extended to the entire population with caution. The economic assimilation of foreigners has been divided into two components: wage assimilation and employment assimilation. Given the increasing evidence of the limited duration of stays among migrants and the increase in temporary migration, the results have been controlled for the probability of staying in the destination country, which according to recent empirical evidence, is mainly a function of the GNP growth rate and level of the sending country. What emerges from the empirical analysis is a discouraging picture. Firstly, migrants tend not to catch up, either in wages or in employment. The control for the probability of staying in the destination country shows that the unobserved characteristics positively influencing the assimilation variable have a negative effect on the decision to stay in the destination country meaning that the best workers leave. However, the specifications with and without the control are very similar. Secondly, foreigners employed in the private sector earn the same wages as natives on entrance in the labour market, but the two wage profiles diverge with increasing on-the-job experience. Natives present a higher return on age which may proxy the missing education variable. Thirdly, employment assimilation profiles are just as bad; the initial differential in days worked per year between native and migrant workers persists over time. However, the finding that migrants may face significant disadvantages is not new. On the one hand, the Italian labour market demands unskilled labour for labour-intensive production processess which maintain competitive an obsolete technology mix. On the other hand, sociological studies (for example, Reyneri 2007) have already suggested a marginalisation of foreign workers, who are employed in jobs which do not offer any career prospects. The analysis by sectors and ethnic groups reinforces this picture. The construction sector emerges as an outlier for its high incidence of informal employment and for having the lowest wage and employment prospects, while manufacturing and, to a lesser extent, services present patterns similar to the aggregate picture. Moreover, in construction the differentials with natives employed in the same sector, both in terms of wages and of days worked, are much higher than in the other two sectors and the differences increase with time spent in the labour market. Across ethnic groups, African workers appear to be more heavily penalised with respect to the other immigrants in the medium-long run, while Eastern European workers appear to be more similar to natives in the negative effects of non-employment on wages, but being the most recent immigrants (their experience in the Italian labour market is 26 months with respect to an average of 43 months), they are not yet able to make their on-the-job experience pay fully. The proxy for the community variable is not significant in any of the estimates. The way the variable is constructed - the share of the workers of the same origin in the region - probably captures a competitive effect of the presence of the same workers in a segmented labour market which, given the small sample, does not have any impact. Foreign wages and employment also seem non-sensitive to the unemployment rate prevailing in the region. These results are not surprising if compared to the evidence from other Southern European countries. For example, Amuedo-Dorantes and de la Rica (2007) analyse the employment assimilation of recent migrants in Spain and they find, as we do, that immigrants do not assimilate in employment. As well Lacuesta, Izquierdo and Vegas (2008) find that after an initial reduction the differential between Spanish and immigrant wages remains stable. Carneiro, Fortuna and Varejão (2007), use a similar dataset for Portugal, and also find a lower wage assimilation of foreign immigrants which declines over time, given the higher coefficient of the tenure variable in the case of foreigners. They also use a variable for ethnic concentration in the workplace which is either negative or not significant, as in our case. Nicolitsas (2007), by using Social Security data for 18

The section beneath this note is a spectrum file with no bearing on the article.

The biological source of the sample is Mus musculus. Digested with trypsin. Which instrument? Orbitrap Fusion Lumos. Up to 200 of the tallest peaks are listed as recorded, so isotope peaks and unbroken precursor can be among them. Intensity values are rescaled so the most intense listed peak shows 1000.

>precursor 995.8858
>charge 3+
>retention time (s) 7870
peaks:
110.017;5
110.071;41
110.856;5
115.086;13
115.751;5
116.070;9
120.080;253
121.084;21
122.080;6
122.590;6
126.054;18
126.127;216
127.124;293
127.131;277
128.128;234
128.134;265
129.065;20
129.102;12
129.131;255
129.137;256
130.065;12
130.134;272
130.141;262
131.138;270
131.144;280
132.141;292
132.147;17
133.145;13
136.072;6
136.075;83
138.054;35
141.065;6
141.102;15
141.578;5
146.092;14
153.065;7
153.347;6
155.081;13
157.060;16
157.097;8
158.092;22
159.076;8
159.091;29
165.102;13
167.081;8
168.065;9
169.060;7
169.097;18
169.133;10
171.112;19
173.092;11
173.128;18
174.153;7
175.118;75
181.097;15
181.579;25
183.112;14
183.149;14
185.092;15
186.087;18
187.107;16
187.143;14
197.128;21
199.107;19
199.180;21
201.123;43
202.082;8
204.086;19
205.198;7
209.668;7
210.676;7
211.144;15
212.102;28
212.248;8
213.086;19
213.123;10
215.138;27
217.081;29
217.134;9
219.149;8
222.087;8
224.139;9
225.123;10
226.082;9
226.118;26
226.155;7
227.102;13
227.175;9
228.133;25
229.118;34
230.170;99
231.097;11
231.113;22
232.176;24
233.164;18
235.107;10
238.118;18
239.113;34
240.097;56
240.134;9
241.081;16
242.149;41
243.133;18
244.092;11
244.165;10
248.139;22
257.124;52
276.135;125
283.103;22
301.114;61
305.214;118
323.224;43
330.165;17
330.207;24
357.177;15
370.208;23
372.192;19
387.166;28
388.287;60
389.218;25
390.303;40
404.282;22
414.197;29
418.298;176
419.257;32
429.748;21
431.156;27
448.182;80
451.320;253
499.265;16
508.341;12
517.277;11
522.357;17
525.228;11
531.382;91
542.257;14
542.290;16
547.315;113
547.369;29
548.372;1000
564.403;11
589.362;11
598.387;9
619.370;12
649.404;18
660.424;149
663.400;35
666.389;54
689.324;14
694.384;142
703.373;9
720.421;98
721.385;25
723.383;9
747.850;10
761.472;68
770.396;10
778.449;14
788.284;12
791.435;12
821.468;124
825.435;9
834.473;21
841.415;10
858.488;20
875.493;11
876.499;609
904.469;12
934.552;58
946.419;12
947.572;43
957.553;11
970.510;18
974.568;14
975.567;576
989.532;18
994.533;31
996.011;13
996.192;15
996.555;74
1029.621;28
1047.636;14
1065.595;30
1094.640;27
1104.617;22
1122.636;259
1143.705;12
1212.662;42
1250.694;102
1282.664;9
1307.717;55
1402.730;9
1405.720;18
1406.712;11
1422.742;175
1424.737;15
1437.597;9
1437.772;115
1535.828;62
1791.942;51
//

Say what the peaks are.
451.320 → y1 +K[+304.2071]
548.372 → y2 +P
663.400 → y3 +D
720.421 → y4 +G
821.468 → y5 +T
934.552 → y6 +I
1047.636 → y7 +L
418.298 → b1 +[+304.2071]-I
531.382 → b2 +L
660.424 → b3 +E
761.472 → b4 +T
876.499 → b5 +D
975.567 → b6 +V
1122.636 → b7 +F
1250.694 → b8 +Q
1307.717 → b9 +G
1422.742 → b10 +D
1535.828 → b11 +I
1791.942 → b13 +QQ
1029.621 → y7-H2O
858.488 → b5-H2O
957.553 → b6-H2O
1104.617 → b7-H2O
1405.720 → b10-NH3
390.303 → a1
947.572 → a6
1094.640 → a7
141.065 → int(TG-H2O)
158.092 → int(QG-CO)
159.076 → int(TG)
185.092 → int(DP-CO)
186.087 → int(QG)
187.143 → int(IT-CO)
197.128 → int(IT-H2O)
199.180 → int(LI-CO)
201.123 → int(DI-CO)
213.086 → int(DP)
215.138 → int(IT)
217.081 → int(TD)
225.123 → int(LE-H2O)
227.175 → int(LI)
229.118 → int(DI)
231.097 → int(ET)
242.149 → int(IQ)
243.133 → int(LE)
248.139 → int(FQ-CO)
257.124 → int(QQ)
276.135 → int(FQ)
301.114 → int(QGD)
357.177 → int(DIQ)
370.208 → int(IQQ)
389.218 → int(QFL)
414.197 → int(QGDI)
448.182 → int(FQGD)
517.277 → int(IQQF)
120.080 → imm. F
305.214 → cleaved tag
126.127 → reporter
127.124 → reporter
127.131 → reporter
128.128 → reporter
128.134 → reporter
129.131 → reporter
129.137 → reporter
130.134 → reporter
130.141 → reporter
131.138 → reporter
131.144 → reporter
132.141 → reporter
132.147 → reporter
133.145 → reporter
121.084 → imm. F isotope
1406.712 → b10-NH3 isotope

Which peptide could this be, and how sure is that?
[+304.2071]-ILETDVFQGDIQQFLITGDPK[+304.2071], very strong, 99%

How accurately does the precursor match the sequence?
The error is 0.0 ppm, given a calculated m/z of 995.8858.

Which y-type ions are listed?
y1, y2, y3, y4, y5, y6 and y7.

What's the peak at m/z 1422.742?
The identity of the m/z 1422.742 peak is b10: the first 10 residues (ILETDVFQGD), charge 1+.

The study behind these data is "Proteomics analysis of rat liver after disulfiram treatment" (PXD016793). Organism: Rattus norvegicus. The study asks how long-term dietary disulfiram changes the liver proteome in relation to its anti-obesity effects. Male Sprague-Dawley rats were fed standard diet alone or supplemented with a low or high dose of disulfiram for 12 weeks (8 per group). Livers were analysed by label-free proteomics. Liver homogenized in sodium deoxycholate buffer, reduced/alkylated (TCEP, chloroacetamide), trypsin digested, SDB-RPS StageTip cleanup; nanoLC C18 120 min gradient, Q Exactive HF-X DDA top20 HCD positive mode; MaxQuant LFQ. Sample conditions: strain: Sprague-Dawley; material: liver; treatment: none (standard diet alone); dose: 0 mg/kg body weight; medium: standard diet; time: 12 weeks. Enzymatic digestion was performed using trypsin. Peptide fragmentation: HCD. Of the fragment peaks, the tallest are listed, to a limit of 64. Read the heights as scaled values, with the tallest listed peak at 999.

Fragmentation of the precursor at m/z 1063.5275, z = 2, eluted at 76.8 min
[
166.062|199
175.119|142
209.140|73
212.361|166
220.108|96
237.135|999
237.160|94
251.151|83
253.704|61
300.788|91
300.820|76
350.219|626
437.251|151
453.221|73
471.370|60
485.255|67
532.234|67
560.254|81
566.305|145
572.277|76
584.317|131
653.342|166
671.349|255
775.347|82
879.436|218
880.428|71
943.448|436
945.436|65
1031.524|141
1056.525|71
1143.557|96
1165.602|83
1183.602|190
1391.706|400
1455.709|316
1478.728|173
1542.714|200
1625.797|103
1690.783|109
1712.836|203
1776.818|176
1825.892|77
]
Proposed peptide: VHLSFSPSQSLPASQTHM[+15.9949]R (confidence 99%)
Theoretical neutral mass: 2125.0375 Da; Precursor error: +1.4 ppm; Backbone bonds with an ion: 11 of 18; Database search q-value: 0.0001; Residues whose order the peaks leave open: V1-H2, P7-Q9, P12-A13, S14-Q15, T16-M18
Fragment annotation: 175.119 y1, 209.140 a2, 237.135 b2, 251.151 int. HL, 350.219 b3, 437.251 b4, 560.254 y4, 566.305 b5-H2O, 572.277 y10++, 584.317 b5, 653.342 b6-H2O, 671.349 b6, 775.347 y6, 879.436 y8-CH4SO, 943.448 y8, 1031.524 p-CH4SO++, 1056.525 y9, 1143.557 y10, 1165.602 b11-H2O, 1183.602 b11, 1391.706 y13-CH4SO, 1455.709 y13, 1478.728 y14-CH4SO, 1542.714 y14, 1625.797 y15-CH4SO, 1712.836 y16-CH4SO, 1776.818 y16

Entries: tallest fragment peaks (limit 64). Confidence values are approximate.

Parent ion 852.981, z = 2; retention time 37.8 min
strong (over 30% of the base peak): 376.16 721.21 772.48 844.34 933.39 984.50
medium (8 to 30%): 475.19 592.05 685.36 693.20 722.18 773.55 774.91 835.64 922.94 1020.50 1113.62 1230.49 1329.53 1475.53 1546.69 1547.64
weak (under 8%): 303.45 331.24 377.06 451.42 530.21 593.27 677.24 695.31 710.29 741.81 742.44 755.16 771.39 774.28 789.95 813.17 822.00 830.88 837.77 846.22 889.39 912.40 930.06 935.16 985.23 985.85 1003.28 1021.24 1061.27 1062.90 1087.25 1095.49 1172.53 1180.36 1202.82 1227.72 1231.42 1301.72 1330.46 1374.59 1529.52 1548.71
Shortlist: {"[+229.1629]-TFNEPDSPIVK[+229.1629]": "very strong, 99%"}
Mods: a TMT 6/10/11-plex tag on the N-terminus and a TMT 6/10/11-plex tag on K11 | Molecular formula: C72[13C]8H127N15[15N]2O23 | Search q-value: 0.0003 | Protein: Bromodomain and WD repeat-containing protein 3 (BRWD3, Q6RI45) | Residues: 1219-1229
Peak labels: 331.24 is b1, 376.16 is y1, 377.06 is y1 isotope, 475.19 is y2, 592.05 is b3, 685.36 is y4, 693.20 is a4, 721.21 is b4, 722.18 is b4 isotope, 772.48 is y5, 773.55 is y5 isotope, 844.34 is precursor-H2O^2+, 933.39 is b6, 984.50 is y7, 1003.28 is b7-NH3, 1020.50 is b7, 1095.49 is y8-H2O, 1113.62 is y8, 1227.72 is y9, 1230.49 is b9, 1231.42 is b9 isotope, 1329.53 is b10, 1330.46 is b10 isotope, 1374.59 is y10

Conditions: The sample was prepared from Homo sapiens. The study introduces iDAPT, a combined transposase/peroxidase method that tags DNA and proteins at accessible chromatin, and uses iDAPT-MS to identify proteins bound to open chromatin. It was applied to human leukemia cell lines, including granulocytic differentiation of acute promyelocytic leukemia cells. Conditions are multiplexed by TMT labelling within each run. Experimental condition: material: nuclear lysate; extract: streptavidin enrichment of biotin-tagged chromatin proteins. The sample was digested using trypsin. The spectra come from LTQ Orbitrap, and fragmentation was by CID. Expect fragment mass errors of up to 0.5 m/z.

Greece, finds that foreigners have lower wages and that their wage differential remains, although smaller, when controls for sector, occupation and firm are introduced. These results confirm a pattern of labour market segmentation of foreign workers, who are paid less than comparable natives but who work in low skilled jobs and sectors. This corroborates other results obtained by empirical studies in Spain (Dolado et al 1996) and Italy (Gavosto, Venturini and Villosio 1999, Venturini and Villosio 2006), which find that immigrants do not displace natives but, rather, complement them.